Through the years, I have avoided spending much time recording Common Loons. I felt that loons were an overworked theme in nature recording, there being numerous CDs that featured their calls. But now that I’m launching a new soundscape series, I wish I had given loons more attention. Without doubt, their wails, yodels, and tremelos are among the most enchanting of northern lake country sounds. Loons are now on the top of my list and I intend to travel to northern Michigan, Wisconsin, and Minnesota this coming spring to in quest of loon-dominated soundscapes.
This is not to say that we don’t have any loon recordings. Consider, for example, the following superb soundscape recorded by Ted Mack in Algonquin Provincial Park:
Loons and Spring Peepers, around midnight, 15 June 1994, North River Lake, Algonquin Provincial Park, Ontario, Canada. Recorded by Ted Mack.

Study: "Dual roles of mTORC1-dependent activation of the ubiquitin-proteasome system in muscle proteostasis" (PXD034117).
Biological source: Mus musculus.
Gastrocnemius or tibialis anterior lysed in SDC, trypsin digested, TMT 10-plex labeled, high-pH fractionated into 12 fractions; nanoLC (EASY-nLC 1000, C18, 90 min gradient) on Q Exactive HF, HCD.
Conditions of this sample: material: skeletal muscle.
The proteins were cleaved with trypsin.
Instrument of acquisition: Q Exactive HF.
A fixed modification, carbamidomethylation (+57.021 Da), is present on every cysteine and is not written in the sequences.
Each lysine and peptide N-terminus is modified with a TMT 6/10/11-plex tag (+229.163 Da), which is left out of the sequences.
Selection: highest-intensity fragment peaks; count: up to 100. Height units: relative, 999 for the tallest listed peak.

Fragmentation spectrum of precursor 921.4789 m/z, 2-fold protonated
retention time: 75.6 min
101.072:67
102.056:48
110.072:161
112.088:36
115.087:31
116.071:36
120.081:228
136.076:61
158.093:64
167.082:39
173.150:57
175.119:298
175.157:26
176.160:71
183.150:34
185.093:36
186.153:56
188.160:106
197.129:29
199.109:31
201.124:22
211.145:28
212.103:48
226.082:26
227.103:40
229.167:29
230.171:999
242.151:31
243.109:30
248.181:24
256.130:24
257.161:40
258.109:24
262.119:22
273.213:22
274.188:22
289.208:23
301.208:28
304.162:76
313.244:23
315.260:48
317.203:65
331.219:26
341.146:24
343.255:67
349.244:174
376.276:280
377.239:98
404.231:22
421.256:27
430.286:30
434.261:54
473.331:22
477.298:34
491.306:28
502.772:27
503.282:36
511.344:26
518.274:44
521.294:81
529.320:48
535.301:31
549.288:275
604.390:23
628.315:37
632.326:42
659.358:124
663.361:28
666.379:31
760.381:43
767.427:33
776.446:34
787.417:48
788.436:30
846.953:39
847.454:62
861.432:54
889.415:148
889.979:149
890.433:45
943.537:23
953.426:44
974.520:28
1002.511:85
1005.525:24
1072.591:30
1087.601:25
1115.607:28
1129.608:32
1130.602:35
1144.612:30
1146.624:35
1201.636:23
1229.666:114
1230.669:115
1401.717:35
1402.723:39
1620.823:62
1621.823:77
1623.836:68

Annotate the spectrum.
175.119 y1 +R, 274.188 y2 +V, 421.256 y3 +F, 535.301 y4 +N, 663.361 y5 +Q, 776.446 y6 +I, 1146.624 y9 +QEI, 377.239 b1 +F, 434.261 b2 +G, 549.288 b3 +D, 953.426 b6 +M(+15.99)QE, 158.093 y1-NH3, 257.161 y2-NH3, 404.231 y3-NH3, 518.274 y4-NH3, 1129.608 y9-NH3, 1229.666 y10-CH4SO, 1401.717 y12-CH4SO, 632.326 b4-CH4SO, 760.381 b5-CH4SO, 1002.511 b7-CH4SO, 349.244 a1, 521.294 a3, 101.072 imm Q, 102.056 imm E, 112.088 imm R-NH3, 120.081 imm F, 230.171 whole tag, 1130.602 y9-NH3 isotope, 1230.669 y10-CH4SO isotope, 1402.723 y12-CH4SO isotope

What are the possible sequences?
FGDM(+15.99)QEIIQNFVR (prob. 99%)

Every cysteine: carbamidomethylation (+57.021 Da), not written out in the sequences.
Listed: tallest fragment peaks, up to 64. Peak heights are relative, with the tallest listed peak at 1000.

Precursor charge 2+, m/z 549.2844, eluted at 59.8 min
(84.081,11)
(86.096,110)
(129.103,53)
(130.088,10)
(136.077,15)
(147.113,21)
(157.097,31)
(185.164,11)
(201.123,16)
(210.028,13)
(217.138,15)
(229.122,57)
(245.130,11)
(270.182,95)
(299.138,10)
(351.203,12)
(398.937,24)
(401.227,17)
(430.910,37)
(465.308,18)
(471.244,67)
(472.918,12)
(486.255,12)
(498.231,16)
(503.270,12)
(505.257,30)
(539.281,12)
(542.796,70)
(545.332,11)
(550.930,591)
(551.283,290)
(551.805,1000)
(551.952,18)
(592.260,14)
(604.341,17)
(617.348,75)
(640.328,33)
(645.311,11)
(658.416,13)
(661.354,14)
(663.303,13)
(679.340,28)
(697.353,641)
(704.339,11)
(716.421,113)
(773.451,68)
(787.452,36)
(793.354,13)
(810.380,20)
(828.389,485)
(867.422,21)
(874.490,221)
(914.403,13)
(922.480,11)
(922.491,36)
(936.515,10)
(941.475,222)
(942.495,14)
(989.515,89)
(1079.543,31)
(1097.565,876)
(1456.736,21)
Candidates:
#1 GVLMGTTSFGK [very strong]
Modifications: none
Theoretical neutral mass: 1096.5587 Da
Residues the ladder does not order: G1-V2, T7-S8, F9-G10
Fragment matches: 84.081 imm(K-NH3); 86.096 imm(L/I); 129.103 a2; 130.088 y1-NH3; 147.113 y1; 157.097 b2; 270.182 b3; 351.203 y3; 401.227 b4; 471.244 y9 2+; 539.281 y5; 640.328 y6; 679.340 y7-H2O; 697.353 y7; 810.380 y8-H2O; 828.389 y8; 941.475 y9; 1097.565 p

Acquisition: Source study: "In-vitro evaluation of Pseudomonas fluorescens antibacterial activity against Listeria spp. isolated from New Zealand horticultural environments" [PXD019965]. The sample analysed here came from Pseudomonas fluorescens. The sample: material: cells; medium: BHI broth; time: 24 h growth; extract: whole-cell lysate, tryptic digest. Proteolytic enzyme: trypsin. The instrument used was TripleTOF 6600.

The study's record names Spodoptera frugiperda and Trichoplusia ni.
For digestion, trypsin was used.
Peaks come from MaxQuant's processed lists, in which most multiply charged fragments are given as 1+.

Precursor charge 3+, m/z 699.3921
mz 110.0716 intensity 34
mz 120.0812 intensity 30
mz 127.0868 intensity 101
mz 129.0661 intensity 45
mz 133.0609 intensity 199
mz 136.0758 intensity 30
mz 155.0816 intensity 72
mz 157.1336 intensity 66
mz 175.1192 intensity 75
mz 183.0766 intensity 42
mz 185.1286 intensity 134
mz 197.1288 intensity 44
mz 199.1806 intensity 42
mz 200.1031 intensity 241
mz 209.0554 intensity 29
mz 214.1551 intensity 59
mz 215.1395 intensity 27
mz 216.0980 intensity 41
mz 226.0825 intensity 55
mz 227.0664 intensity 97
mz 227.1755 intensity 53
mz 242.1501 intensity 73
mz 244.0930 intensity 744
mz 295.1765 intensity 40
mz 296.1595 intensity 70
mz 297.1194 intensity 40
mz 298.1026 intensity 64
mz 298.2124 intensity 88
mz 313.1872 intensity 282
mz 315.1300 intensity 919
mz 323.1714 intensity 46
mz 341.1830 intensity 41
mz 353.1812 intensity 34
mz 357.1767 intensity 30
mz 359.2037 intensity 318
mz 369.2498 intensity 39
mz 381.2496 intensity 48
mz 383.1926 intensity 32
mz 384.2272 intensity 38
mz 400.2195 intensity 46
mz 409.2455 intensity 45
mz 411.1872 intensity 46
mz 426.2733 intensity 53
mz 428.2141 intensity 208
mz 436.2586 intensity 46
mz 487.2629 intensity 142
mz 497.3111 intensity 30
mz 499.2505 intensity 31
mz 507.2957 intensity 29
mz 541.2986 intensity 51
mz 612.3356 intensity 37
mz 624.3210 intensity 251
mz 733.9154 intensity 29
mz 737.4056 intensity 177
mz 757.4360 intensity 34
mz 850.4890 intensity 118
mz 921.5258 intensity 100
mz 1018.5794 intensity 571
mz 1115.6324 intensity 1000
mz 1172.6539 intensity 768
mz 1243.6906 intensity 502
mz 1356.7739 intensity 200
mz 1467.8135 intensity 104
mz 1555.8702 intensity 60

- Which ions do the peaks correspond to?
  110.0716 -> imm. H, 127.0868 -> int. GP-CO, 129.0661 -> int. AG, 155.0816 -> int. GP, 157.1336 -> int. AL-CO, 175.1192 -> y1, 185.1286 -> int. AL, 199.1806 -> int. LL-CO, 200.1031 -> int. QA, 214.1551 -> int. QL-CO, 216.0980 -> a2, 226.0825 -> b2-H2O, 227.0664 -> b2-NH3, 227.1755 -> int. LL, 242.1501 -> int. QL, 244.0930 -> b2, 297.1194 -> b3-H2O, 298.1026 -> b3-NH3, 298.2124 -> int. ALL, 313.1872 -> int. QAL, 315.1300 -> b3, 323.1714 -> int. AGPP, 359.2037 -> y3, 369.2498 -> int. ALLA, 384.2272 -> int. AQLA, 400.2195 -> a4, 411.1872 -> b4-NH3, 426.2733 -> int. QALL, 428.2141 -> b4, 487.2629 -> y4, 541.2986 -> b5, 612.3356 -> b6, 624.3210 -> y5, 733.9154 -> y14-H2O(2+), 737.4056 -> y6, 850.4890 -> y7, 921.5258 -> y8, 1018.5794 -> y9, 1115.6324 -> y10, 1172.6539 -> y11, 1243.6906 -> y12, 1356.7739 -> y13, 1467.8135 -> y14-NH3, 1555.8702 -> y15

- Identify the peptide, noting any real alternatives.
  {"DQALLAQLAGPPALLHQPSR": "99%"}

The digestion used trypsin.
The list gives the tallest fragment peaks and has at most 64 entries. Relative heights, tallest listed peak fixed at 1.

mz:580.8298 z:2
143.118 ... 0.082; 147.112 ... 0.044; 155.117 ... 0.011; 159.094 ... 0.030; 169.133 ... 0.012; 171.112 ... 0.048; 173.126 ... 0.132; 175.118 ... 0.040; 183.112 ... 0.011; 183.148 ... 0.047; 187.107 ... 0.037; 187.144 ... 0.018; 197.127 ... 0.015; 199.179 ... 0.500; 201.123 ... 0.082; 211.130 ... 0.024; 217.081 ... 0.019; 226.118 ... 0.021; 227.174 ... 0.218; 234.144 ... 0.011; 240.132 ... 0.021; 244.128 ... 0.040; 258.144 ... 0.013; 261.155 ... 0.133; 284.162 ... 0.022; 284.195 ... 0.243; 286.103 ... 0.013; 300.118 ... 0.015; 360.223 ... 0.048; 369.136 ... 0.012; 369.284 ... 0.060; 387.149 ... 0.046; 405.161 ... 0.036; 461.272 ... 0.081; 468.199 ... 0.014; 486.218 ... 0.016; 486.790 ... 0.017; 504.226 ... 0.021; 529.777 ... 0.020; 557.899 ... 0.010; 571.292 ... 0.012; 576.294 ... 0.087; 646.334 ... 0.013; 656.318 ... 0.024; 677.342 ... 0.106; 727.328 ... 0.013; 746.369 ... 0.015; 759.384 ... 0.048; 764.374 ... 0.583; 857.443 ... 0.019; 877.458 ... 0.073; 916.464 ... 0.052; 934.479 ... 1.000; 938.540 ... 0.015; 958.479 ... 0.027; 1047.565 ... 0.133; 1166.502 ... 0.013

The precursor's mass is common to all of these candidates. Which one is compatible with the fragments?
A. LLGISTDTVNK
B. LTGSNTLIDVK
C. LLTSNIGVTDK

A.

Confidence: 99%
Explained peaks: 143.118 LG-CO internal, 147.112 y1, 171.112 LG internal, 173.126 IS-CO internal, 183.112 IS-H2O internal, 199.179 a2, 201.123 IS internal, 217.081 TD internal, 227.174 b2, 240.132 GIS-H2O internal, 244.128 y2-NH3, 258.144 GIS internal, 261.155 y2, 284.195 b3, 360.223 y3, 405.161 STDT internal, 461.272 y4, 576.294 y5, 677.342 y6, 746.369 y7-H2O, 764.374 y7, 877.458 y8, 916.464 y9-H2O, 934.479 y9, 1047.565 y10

What’s there to complain about here? This recording is exquisite. The echos of the loons are absolutely amazing and the spring peepers add body to the recording. Listen also for the faint musical trills of American Toads and the croaks of a lone Bullfrog (good ears may even detect the calls of a Gray Treefrog way off in the distance).
All three of the loon’s calls can be heard in this soundscape: 1) Wails (drawn-out notes sounding like the howl of a wolf, 2) Yodels (start like a wail but end with wild ecstatic, undulating notes), and 3) tremelos (wavering laugh-like calls often given by a pair; perhaps the most well-known loon call—heard at end of this soundscape).
Any comments? I’m confident that 99.9% of our listeners would only sing words of praise, or perhaps beg for a longer version (which I assure you will be available when I finally launch the soundscape series).